“Freak Folk—I can’t believe I actually just gave myself that title.” – Jesca
I remember sitting in English class my junior year of high school, learning about Ralph Waldo Emerson and Henry David Thoreau. We were talking about the 19th Century transcendental spiritual movement. It may have been due to a teacher who wasn’t especially adept at communicating the intricacies of this philosophy, or maybe it was because I was thinking about ska music (pickitup! pickitup! pickitup!) instead of paying attention, but I left that class understanding that Transcendentalists believed there was a big ass eyeball that hung out in the sky, judging everybody unless they were living alone in a cabin in the woods.
“What a fucked up belief system,” was about all I could muster on the subject. It seemed for hippies. They believed that people were inherently good, they just needed to seek out enlightened individuality first before they got caught up in in logistics and love and heartbreak and adultery and procreation and all the life stuff that humans just seemed so horrendously unprepared to figure out (and still do).
I know. You don’t care. This isn’t a history column. So why am I babbling about this? I don’t see this post as an ordinary entry because I’ve come to think Jesca Hoop is not your ordinary artist. And all that loopy, spiritual bollocks that I so easily passed over in 11th grade somehow makes more sense seeing Jesca perform. It was mystical.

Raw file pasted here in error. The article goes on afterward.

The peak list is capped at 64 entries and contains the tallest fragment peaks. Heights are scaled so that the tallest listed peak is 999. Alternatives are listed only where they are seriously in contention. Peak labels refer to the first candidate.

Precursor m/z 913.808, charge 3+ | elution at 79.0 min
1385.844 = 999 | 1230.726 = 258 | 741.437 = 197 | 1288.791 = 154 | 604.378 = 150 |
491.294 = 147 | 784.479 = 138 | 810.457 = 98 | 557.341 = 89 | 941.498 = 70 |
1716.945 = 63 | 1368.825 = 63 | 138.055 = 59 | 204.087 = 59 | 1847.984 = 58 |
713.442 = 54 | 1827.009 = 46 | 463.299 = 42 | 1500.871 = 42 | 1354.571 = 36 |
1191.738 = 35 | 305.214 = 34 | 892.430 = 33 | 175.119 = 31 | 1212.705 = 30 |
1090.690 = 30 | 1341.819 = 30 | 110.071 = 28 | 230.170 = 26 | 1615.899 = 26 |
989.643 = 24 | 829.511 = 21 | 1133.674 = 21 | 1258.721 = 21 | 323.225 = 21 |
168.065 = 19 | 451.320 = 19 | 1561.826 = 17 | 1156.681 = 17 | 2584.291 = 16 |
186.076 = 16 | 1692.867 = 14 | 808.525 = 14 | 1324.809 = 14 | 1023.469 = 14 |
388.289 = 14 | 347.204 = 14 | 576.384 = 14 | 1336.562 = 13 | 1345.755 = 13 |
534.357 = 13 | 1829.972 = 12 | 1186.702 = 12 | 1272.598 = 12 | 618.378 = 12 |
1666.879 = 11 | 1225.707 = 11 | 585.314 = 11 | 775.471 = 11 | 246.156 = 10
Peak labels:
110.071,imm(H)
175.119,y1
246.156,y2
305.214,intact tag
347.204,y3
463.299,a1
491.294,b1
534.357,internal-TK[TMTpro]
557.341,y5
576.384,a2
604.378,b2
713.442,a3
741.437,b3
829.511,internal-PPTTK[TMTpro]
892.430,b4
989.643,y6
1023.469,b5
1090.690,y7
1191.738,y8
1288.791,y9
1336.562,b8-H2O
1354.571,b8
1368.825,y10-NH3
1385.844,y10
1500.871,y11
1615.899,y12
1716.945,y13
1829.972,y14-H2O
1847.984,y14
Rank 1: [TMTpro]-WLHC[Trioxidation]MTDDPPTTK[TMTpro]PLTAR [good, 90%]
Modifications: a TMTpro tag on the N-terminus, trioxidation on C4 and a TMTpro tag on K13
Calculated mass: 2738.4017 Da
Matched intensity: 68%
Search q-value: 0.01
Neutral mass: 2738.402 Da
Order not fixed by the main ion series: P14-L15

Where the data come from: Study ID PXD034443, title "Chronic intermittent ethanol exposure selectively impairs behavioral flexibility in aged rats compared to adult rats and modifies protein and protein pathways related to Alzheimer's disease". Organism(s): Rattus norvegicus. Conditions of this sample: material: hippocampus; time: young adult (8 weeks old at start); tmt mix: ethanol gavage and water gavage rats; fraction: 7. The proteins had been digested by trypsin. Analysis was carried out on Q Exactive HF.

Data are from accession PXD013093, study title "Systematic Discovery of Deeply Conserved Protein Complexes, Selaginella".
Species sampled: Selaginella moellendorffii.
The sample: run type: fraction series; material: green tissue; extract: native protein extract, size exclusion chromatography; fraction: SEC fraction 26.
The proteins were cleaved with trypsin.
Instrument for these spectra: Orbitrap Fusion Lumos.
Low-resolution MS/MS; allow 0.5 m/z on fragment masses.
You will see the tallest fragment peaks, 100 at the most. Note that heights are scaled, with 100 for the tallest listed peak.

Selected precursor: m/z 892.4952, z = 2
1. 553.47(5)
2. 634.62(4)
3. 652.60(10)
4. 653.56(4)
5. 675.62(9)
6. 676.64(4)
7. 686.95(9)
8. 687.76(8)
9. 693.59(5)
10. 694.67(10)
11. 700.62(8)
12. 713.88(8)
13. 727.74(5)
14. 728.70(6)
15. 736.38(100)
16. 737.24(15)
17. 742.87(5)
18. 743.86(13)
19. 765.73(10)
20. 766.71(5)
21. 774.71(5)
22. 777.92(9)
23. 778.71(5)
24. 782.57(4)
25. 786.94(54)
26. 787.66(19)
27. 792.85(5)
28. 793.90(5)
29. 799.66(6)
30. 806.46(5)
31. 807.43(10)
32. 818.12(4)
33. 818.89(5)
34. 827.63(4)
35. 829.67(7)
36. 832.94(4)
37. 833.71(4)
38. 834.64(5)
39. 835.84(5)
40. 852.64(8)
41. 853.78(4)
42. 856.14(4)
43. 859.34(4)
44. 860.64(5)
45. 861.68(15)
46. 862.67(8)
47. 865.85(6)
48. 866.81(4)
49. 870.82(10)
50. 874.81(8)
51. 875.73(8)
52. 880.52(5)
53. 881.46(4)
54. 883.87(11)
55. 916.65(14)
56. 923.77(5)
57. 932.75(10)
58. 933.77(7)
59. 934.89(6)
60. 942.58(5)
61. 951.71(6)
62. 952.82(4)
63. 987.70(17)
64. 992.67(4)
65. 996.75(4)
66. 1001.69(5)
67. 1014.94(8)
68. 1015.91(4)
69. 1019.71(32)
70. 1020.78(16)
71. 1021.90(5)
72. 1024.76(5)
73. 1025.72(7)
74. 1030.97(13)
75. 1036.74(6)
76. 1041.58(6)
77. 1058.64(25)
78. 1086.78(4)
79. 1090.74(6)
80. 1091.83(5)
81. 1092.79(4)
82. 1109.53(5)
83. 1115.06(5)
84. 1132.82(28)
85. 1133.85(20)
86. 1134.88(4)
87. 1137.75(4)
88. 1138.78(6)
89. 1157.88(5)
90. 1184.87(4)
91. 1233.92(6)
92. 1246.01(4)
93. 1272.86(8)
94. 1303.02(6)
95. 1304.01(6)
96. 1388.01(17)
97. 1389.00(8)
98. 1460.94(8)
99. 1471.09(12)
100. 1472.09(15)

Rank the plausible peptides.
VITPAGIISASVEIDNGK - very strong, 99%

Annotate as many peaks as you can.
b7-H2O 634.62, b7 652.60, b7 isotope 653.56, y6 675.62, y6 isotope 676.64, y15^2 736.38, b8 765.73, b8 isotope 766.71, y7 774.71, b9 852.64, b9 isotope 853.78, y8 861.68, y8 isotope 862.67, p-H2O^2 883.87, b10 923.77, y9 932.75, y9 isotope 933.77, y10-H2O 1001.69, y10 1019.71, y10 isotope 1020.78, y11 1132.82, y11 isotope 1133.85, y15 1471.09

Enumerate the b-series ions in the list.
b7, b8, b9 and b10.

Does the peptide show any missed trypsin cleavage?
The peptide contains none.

Since you likely don’t know her, here’s the vitals: Born in California. Now lives in Manchester, UK. Got her musical start as Tom Waits nanny, who, according to the great research medium known as “wikipedia,” described her music as “…like going swimming in a lake at night.” And so she got her start.
On stage Tuesday was only Jesca, her guitar, and Emma Dean — a backup female vocalist who did more than just play second fiddle. Which is maybe not such a bad metaphor, considering that if you threw a fiddle, or a lute, or a clackamore, or a sitar, or any kind of offbeat, wacky instrument into the mix of her songwriting, I guarantee Jesca could find a home for it.
This was one of the hardest shows to cover following my own usual process. I tend to write pages of notes while listening — but while Jesca was playing, I was too captivated to focus on writing. Her music drives a kind of ethereal exploration that heads upward and outward and onward — every way but inward. There’s no time for self-exploration in her music, though her true thoughts are teased out through allegory and multi-layered metaphors.
Stripped down to two voices and a guitar (her album recordings have more intricate instrumentation), the imagery became the centerpiece of her performance. Emma Dean’s backup vocals didn’t simply match to the harmonic thirds and fifths — she dipped and wove her pitch and delivery in and around an already complex melody. They didn’t always follow the same path, but when they aligned, it always felt surprising and inevitable, like two old friends who continually meet after years of solitude. Transcendental, indeed.
It was over too fast. She was opening for Shuggie Otis and nobody was really there yet, which was a boon for Lost In Concert, but a loss for the general public. If I lack the words to properly describe the experience of seeing her perform, it’s likely because they haven’t yet been invented. Explore her recorded catalogue wherever you can, but don’t take it as the end of the line — seeing Jesca perform is something unique and not anything I’ll soon forget.